All that I think now,11 days after the visit, knowing that the real reason for the snapshot was the woman, who is looking at the photo: Her interest, her curiosity in that photo, in Jørgen Leth language: Look at the woman. What is she looking at? What are her thoughts? Does she like the photo?

She is quite as important in my photo as the photo itself. The one and only!

Categories: Articles/Reviews ENGLISH

No Nation Films

Written 21-12-2016 18:45:04 by Tue Steen Müller

A mail came in on the 14th of December from old friend Orwa Nyrabia, here is first a quote from the mail and then one more from an article written by Melanie Goodfellow for Screendaily, link below, read it all:

Nyrabia: A trademark conflict has emerged over Proaction Film’s name in Germany, our new home. We took this as an opportunity to revisit our stand, rethink what motivates us to make the challenging films we make and to consider how drastically we have changed as filmmakers over the years since we created Proaction Film in Syria, back in 2002. After some 15 years of independent and selective film productions, we are still charged by the anguish and the ambition of the uncompromising filmmakers with whom we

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Categories: Film History, Articles/Reviews ENGLISH

Jon Bang Carlsen, Pamela Cohn, Viesturs Kairišs…

Written 19-12-2016 23:43:26 by Tue Steen Müller

… and me are online thanks to our visit to the 2016 DocuDays UA in Kiev. The festival has recorded the lectures made and edited them into nice, informative videos where ”experience is shared”. There are clips in between the words. The festival calls the initiative DocuClass.

Latvian Kairišs speaks about ”the music as a returning to the great myth in documentary” with examples from his great works ”Romeo and Juliet” (2004) and ”Lohengrin from Varka Crew” (2009) – yes, Kairišs is also a recognised opera director. His speech in Kiev is not translated, would have been fine with English subtitles.

You don’t need that when always interesting critic and festival programmer, American Pamela Cohn talks about innovations in American documentary – the same goes for Danish Jon Bang Carlsen, who is introduced like this ”… the inventor and consistent adherent of radical ”staged documentary, Jon Bang Carlsen, will speak about his unique approach to seeking reality by actively creating it at the point where genres intersect. However paradoxical it may sound, the Danish director claims that for him, such an approach is the only way to get closer to reality”.

And if you want to know more about what led to a new generation’s breakthrough of Danish documentary with ”Family” (Phie Ambo and Sami Saif) and ”Monastery” (Pernille Rose Grønkjær), take a look at my 30 minutes in Kiev in March this year.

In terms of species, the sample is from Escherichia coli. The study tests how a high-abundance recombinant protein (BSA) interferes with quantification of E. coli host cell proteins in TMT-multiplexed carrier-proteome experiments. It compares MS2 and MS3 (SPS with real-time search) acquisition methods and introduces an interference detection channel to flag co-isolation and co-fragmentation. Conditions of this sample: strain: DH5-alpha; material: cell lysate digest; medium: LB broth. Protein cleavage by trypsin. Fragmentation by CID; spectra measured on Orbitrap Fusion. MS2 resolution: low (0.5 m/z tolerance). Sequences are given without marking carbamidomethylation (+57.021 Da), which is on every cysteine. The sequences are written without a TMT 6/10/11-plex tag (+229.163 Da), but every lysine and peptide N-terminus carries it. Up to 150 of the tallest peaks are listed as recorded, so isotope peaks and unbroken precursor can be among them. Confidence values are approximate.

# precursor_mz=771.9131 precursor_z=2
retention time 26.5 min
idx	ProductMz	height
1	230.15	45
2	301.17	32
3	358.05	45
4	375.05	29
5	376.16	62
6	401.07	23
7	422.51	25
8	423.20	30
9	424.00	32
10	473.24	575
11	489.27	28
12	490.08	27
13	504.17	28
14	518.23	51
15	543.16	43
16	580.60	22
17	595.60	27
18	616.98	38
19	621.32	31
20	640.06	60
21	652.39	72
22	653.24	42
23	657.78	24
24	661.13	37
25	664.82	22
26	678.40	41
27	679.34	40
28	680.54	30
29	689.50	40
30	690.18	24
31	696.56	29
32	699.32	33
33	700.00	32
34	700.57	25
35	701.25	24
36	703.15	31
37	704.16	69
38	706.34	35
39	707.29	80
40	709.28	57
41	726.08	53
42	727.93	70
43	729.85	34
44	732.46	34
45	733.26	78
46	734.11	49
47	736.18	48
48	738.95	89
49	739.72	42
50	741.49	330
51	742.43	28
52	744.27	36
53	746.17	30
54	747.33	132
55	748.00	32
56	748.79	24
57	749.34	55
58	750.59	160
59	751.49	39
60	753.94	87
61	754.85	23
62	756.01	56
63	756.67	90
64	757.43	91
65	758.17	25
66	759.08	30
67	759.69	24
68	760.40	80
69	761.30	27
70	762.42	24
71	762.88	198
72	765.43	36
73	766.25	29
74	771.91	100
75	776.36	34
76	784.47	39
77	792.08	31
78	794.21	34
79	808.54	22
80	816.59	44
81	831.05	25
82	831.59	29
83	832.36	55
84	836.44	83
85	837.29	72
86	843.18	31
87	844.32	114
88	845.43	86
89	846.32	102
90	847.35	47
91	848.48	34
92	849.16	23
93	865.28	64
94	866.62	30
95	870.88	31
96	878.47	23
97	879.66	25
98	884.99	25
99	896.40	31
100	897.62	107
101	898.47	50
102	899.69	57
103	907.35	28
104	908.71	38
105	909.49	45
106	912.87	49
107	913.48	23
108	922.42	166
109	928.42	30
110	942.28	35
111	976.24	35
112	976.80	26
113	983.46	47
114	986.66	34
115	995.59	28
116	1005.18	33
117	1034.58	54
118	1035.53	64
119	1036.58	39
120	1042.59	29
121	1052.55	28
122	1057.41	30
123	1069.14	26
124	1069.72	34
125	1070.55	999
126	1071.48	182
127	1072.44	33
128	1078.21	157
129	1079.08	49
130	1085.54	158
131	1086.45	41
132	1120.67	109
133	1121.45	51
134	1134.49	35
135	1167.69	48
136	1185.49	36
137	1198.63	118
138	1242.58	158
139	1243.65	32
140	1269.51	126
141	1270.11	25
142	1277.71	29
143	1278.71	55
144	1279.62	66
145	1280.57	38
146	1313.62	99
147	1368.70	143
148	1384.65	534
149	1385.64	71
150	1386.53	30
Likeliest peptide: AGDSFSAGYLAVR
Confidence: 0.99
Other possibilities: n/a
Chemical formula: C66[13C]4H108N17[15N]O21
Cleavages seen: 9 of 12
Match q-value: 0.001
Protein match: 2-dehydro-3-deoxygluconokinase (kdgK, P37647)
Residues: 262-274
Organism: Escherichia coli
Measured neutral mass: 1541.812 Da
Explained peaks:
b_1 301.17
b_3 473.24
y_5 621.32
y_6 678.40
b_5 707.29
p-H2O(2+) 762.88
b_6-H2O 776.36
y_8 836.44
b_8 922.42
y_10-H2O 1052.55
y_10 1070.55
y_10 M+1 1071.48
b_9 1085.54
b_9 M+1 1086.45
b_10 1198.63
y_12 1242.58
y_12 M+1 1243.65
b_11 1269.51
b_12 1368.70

Categories: Festival, Film History, Articles/Reviews ENGLISH


Written 18-12-2016 20:45:14 by Tue Steen Müller

… is the title of a contest initiated by the Docudays UA (Ukraine) festival together with International Committee of the Red Cross. Yulia Serdyukova, who is part of the selection committee of the hopefully many interesting projects coming in from emerging filmmakers around the world, has asked me to post the rules of the competition, which I do with pleasure, being a constant supporter of the festival, and also a member of the mentioned selection committee togther with Head of Communications in Ukraine at International Committee of the Red Cross Marie-Servane Desjonqueres. Here is the text about the contest, read it and discover how many countries are eligible:

The international competition for documentary film projects about Ukraine or the Eurasia region, on the consequences of conflicts and other situations of violence inflicted upon civilians.

The conflict in the East of Ukraine prompts us to think again about all the other armed conflicts or situations of violence that have been gripping the world, and in particular our continent.

More attention must be given to the struggle of those caught up in violence. The ICRC delegation in Ukraine and Docudays UA invite emerging documentary filmmakers from Eurasian countries* to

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Categories: Festival, Articles/Reviews ENGLISH

Finn Larsen: The Dump

Written 17-12-2016 15:10:41 by Allan Berg Nielsen

The Dump – growing mountains of waste in Greenland, is part of the exhibition ”MANS LAND” 2012, Dunkers Kulturhus, Helsingborg, Galleri Pi, Copenhagen and museums in Greenland, now on Youtube: (The Dump, streaming, ENGLISH version) (The Dump, streaming, GRØNLANDSK version) (The Dump, streaming, DANSK version) (Om Finn Larsen fotografi og udstillinger)


There are 56,700 inhabitants in Greenland, in 18 cities and 50-60 settlements. There is practically no waste management. In the larger cities there are waste combustion systems, but they are undersized and malfunctioning.

Waste disposal management in Greenland is in worse state than it is in Denmark, even though Denmark is no role model. Numerous campaigns want to reduce Greenland to a victim of climate changes. But the majority of Greenlanders does not share this conviction.